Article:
“Stone walls do not a prison make
Nor iron bars a cage.”
wrote Richard Lovelace, back in the 1600s.
I’d sometimes wondered, passingly, how true that was. Could the human spirit rise above physical incarceration and fly free, despite all?
Life – considerate as ever – has given me the opportunity to find out. Not, I hasten to add, that I have been walled up in some dreadful prison cell. I’m free to come and go as I wish and my surroundings are clean, dry and comfortable. It is, nonetheless, a cell.
I will be living, through the rest of spring and summer and well into autumn, in a square white room. There is a tiny shower room, but all other aspects of life must be accomplished here. Where once I had rooms, now I have corners – one for cooking, another for sleeping, an eating, relaxing and working area. Where once I had a garden to tend, stuffed with nodding daffodils, bluebells and tulips, I now have a single pot of hyacinths on a white windowsill. Where once I watched the sun set amidst distant hills across the Somerset Levels, now it drops below a tower block across the car park from the one I live in.
My windows look out on to other blocks of flats. A hollow-eyed woman with dark hair sometimes peers out from the one opposite. A gaunt man coughs and gasps in the window as he drags at a cigarette from the room below hers. Beyond the blocks are housing estates on two sides and roads on the others.
Yes, it would be easy to sink into self pity in this sterile, soulless, monotone place. On my first night here, I lay in bed listening to the sound of traffic, far below, on the dual carriageway that leads to London – a soft, irregular swishing sound that rose to a crescendo and fell away again. It could almost have been taken for waves, breaking on a pebble beach, I decided, before noticing that this gave me no comfort at all. I’ve never much enjoyed the sea – too wide, too cold, too unpredictable.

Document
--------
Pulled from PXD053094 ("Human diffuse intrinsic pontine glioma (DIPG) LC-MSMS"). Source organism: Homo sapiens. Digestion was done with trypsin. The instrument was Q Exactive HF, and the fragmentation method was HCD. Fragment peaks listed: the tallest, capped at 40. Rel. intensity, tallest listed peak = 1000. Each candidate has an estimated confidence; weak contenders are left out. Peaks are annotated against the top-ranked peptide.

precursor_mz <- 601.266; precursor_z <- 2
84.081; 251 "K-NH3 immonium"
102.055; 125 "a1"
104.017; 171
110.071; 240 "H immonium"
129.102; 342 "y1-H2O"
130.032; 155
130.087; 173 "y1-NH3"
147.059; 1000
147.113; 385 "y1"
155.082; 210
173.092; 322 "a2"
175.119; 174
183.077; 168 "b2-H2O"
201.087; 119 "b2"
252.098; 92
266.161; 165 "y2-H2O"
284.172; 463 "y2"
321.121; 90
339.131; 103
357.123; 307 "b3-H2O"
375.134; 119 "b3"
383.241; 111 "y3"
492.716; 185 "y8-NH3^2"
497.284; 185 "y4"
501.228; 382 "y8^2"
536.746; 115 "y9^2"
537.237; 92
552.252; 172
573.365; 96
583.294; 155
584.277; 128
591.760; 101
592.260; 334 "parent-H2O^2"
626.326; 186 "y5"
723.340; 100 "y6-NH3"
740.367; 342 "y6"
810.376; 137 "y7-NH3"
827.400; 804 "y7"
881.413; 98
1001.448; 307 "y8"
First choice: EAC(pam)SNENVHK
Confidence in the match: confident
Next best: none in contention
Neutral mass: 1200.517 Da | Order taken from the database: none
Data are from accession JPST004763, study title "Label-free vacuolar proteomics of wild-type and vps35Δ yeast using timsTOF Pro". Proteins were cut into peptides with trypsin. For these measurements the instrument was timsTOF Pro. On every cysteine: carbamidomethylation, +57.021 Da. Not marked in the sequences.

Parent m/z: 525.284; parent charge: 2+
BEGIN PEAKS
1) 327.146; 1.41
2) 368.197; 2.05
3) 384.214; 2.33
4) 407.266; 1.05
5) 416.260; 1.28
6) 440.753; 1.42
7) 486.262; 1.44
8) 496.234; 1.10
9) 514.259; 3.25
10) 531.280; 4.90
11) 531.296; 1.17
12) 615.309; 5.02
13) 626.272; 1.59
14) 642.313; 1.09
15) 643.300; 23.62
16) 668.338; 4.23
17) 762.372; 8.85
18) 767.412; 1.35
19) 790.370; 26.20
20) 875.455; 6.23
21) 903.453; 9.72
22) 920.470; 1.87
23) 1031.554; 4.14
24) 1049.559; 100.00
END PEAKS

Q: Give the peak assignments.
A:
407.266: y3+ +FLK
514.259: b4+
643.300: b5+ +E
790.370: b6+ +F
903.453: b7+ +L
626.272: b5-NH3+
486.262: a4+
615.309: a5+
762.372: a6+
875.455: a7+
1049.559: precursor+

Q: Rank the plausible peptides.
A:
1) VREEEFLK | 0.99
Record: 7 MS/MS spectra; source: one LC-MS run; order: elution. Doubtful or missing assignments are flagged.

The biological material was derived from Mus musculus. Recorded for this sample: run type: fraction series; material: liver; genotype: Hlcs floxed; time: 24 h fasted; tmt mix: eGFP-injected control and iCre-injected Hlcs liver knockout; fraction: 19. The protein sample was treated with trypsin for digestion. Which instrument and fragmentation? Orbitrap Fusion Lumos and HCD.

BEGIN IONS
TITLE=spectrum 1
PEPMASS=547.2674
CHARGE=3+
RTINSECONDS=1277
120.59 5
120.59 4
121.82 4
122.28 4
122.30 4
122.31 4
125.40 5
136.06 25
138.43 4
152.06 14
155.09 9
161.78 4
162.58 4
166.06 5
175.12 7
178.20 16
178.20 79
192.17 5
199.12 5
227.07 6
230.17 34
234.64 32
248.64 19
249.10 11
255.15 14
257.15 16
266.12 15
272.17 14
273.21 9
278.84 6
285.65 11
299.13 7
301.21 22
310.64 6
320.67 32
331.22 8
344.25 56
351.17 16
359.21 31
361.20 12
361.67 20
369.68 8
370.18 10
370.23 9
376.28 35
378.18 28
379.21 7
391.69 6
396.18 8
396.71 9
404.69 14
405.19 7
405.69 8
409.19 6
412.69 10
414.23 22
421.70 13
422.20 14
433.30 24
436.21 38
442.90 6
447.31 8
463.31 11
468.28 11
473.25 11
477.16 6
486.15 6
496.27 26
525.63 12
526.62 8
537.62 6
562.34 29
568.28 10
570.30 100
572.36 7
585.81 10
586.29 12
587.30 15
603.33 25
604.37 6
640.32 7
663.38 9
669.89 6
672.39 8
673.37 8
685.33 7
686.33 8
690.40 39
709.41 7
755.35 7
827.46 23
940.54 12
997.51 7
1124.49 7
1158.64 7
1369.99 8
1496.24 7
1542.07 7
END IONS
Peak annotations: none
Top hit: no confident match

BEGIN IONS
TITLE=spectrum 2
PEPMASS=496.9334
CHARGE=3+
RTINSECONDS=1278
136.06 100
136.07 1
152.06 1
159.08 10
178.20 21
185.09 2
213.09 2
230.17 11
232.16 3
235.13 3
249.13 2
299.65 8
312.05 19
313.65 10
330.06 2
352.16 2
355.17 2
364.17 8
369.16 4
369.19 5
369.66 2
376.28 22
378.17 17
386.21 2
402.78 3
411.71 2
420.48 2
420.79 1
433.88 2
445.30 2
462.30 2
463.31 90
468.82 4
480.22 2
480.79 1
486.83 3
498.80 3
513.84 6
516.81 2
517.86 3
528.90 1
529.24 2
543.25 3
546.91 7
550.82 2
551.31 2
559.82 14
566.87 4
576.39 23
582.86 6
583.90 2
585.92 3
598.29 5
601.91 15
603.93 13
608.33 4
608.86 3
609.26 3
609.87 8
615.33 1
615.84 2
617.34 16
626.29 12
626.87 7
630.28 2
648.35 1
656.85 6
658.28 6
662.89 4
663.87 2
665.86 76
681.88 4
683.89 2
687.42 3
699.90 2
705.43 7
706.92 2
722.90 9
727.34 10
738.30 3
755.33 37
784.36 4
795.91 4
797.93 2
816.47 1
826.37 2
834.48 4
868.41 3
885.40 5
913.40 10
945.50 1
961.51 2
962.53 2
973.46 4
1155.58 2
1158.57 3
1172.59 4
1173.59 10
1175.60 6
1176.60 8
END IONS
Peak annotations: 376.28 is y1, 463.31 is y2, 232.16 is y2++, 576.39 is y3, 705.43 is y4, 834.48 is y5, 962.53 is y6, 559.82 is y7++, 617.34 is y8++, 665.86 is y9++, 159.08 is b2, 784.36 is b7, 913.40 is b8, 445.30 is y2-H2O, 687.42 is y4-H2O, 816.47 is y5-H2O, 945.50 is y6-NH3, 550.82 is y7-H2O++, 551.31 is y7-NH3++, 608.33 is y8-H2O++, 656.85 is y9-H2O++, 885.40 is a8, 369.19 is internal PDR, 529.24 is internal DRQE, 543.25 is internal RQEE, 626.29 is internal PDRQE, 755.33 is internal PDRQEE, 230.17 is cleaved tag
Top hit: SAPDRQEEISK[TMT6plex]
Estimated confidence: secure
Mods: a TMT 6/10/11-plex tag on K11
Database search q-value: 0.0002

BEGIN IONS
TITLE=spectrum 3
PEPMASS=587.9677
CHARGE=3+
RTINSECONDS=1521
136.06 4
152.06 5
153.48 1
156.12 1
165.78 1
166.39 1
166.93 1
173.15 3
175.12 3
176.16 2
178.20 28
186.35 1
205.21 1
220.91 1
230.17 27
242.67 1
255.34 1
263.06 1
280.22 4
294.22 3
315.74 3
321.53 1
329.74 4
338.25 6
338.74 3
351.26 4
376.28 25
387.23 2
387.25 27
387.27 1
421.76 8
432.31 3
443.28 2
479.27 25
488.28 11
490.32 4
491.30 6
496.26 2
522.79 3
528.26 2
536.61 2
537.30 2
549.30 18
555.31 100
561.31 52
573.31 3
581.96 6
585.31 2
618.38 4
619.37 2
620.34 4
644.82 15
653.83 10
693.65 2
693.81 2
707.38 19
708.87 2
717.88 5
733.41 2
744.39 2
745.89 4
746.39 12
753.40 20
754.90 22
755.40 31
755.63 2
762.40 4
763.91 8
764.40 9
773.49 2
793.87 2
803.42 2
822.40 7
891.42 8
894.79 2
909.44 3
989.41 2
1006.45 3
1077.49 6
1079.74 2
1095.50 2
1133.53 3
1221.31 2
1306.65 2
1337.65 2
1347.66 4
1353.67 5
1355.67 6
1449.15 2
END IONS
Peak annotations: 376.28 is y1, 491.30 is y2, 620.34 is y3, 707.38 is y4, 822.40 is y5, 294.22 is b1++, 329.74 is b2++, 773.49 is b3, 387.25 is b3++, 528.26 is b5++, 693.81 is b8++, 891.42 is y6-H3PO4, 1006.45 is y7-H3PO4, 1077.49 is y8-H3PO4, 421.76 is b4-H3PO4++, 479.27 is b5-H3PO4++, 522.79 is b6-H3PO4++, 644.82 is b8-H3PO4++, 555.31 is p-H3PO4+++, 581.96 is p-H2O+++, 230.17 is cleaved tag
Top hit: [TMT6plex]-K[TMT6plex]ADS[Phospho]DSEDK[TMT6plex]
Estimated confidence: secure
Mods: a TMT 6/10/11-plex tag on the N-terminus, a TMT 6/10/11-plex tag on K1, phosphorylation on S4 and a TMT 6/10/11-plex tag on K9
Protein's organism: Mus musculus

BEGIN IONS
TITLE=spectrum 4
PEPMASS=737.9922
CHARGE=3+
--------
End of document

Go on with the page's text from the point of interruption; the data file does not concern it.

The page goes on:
I have with me the few comforts and essentials I was able to cram into a relative’s small hatchback and a few sticks of furniture I’ve borrowed, or bought from local second-hand shops. It’s a world away from my lovely cottage, my dear friends and my contented life over in the west.
So is my spirit broken by this cruel exile?
Slightly battered, perhaps, in these early days of readjustment, but far from broken. This has become an exercise in actively seeking out the positive. Since my arrival two weeks ago, a froth of may blossom has covered the narrow strip of wilderness – a haven for dog-walkers and fly-tippers – that separates the estate from the trunk road, so that I now barely see the lorries and vans hurtling towards the city. Tiny bluetits cling impossibly to vertical brick walls outside my window as they gather some form of sustenance from them. Beyond the flyover, a single green field can be glimpsed obliquely from one window, if I position my chair carefully.
The greatest help, though, has come from the two little children I have come here to be with. They and their mother have been permanently uprooted from their home, in the most traumatic of circumstances. They, too, are living in temporary accomodation nearby, but with no hope of returning to their home and friends. They have lost so much, yet they teach me, each day, about positivity and optimism.
“Grandma has a lake in her garden,” the six-year-old informed his mother, referring to the drainage ditch that crosses the small piece of grassland beside the flats.
Scale is unimportant. For us, now, it is a river, with meanders and tiny waterfalls created by twigs and leaf litter.
His three-year-old sister can easily spend ten minutes peering with total delight into a patch of wild violets she found there, stroking its petals reverently, or having earnest conversations with a passing beetle.
Even in my room, their imagination and creativity fills the space with magic. A side table became an enchanted forest home for the fairies for a while.
A garden, bath and sofa were created in a box for their toys.
For all of us, now, Life insists that we build our own joys and delights and that we trust to its bounty and goodness to allow my little family to heal and rebuild their lives, so that I can ultimately return to mine.
I won’t be the same person who left, though. There is richness in this experience that will stay with me forever and I am deeply grateful for it.